Friday, 17 March 2017

Patrick O'Brien (1944-2017)

Just to let everyone know that my father Patrick O'Brien died of a heart attack in France this morning.

Will write more later.

Catherine O'Brien in Cambridge, UK.


Tuesday 21 March 2017

"... there [is] really no way to overcome the real dilemma of existence, the one of the mortal animal who at the same time is conscious of his mortality. A person spends years coming into his own, developing his talent, his unique gifts, perfecting his discriminations about the world, broadening and sharpening his appetite, learning to bear the disappointments of life, becoming mature, seasoned – finally a unique creature in nature, standing with some dignity and nobility and transcending the animal condition; no longer driven, no longer a complex reflex, not stamped out of any mold. And then the real tragedy [...]: that it takes sixty years of incredible suffering and effort to make such an individual, and then he is good only for dying."
~ Ernest Becker (1973). The denial of death. New York: The Free Press, p. 268.

Thank you for all the comments here and tributes to Patrick on the PlanetF1 forum.

From the ‘Sad news’ thread of the Planet F1 forum

Hello everyone, my name is Brendan O’Brien – I’m Patrick’s son.

Our family’s grief since he died on Friday morning has been almost unbearable. I wanted to take the time to post though because, although my dad had many and varied interests and a wide group of friends across the world, F1 was his passion and this forum – and his many virtual friends on it - was an important part of that.

My dad took me to a number of Grands Prix in our native South Africa when I was a kid, showing me around the pits and once - in the early years, must’ve been around the late-70s - putting his hands over my ears when the noise of the cars going by on the straight startled me and made me cry. Despite thoroughly enjoying the experiences, though, I never really picked up his passion for F1 to the same extent. Rather, we had a shared passion for sports cars – his knowledge about their design and history was almost as vast as his knowledge about F1. Some of my happiest memories are of weekends spent with him in the garage at home in Johannesburg helping him to restore his two beloved Alfa Romeo Giulietta Sprint Speciales.

This is difficult to write. I keep cracking up.

He reminded me just a few weeks ago about how I had dragged him, ‘kicking and screaming’ (his words), onto the Planet F1 Forum back in 2011. Being of an earlier generation, and never a man with much patience for computers, it was an initial challenge to get him comfortable with the technicalities of posting and forum usage. I was determined that he should do this though - living in rural France, he needed an outlet for his F1 passion and you, the members of the PF1 Forum, provided that.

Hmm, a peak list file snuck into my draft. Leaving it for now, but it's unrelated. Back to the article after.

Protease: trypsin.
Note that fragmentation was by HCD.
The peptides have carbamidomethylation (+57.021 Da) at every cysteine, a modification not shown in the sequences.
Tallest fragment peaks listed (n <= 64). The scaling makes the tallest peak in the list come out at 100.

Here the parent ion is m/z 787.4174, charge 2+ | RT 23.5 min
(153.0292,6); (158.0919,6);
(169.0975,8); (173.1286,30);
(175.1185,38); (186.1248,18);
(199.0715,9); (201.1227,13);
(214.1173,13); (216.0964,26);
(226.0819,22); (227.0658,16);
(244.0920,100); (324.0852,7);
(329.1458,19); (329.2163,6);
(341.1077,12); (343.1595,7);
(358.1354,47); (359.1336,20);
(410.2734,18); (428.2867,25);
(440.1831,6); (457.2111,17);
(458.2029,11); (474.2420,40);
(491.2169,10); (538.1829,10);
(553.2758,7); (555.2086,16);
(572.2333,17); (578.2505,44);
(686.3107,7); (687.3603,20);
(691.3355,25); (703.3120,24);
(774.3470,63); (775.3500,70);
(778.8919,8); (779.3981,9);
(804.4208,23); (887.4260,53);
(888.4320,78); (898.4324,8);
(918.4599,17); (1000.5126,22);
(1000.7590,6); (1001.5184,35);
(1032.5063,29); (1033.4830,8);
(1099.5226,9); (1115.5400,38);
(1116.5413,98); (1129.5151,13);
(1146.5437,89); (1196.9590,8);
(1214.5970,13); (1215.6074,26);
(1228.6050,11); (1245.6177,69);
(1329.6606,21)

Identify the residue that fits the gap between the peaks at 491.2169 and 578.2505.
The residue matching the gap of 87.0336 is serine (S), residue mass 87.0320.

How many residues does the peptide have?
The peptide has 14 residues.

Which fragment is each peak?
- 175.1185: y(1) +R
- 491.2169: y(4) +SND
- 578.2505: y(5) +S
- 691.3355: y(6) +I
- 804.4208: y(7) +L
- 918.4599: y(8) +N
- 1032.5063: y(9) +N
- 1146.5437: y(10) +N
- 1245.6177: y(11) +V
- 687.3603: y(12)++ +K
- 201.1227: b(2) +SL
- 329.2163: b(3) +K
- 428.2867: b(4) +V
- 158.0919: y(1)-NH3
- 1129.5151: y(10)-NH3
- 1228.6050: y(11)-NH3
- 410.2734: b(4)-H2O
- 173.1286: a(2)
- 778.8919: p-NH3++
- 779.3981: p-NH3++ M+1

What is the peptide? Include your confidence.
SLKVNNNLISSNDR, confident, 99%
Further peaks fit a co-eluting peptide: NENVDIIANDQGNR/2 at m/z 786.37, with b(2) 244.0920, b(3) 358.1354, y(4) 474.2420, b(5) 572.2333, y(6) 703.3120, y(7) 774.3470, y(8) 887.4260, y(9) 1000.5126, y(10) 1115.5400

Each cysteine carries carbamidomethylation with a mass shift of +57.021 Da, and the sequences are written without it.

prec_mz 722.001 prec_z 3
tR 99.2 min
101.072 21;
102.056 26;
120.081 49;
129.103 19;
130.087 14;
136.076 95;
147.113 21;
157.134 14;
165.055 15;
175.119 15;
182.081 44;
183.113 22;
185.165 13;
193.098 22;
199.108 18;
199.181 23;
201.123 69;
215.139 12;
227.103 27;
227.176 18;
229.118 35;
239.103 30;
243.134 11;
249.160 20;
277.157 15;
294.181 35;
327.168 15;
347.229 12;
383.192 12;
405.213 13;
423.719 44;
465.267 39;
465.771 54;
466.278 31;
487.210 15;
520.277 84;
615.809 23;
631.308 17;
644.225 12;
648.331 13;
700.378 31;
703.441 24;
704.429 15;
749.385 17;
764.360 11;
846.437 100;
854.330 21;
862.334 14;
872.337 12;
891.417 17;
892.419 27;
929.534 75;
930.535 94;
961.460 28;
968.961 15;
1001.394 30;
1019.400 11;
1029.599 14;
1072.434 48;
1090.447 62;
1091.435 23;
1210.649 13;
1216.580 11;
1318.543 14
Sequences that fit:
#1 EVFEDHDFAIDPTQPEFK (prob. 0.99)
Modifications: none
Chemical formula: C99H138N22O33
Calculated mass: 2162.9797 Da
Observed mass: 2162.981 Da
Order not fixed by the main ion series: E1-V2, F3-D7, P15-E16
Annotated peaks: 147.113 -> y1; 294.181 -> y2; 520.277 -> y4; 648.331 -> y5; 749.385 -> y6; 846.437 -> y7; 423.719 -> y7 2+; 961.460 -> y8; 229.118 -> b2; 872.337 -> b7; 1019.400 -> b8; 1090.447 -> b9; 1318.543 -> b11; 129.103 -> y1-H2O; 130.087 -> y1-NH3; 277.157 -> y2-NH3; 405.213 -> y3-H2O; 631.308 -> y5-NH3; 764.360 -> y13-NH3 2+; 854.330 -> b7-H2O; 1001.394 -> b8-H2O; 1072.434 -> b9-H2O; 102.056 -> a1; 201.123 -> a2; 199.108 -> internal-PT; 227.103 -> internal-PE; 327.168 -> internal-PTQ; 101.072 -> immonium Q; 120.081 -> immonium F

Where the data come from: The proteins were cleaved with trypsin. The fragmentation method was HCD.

Most of you will be aware of the Rating System that he had developed. He achieved so much in life, but the Rating System was really his life’s major work and the culmination of everything he knew about F1. My sister, Catherine, spent countless hours with him over the past 3 or 4 years to help him formalize the work into book form. He really valued the input and knowledge of so many forum members in discussing his work and testing his conclusions. I also know that he regarded and valued a number of forum members as genuine friends, although he never met any of you.

I am struggling to rationalize his death. He was active and fit, and living life as fully and with as much passion as ever. He was only 72, and had so much more to give. The best I can do is that his family and friends were lucky to have had him in their lives for the period that they did. He was the most thoroughly decent and kind man, and his empathy for all living things – whether human, animal or plant – was on an otherworldly level. Everything that is good in me, I learnt from him.

I moved out of home to go to university when I was 18. This was followed by various moves to countries overseas over the years, which meant that we typically only saw each other annually. In May 2016, however, I was able to fly him over from France to my home in Canada for a dream road trip for both of us. I fulfilled a long-held wish a few years ago of becoming a Porsche 911 owner, and my dad came over for a 4-day road trip with 10 Porsche friends of mine through the forested and winding roads of Pennsylvania, West Virginia and Virginia. The driving pace was at times spirited, and my dad said he could still hear the wonderful sound of flat 6s echoing in his mind for months after the trip. He seat-hopped from car-to-car through the trip, getting to know the others and sampling different flavours of Porsche. As was Dad’s way, in the short time he knew the others on the trip, he made an impact with his kindness, his humour, and his genuine interest in others’ lives. On the last day of the trip, which fell on his 72nd birthday, he and I peeled off from the group and made a special journey to Frank Lloyd Wright’s masterpiece, Fallingwater, in southern Pennsylvania. One of his other passions (and, in fact, his profession) was architecture, and Fallingwater had been an icon to him since his student days. The in-depth house tour was a spiritual experience for him, and I am grateful we got to do the trip together.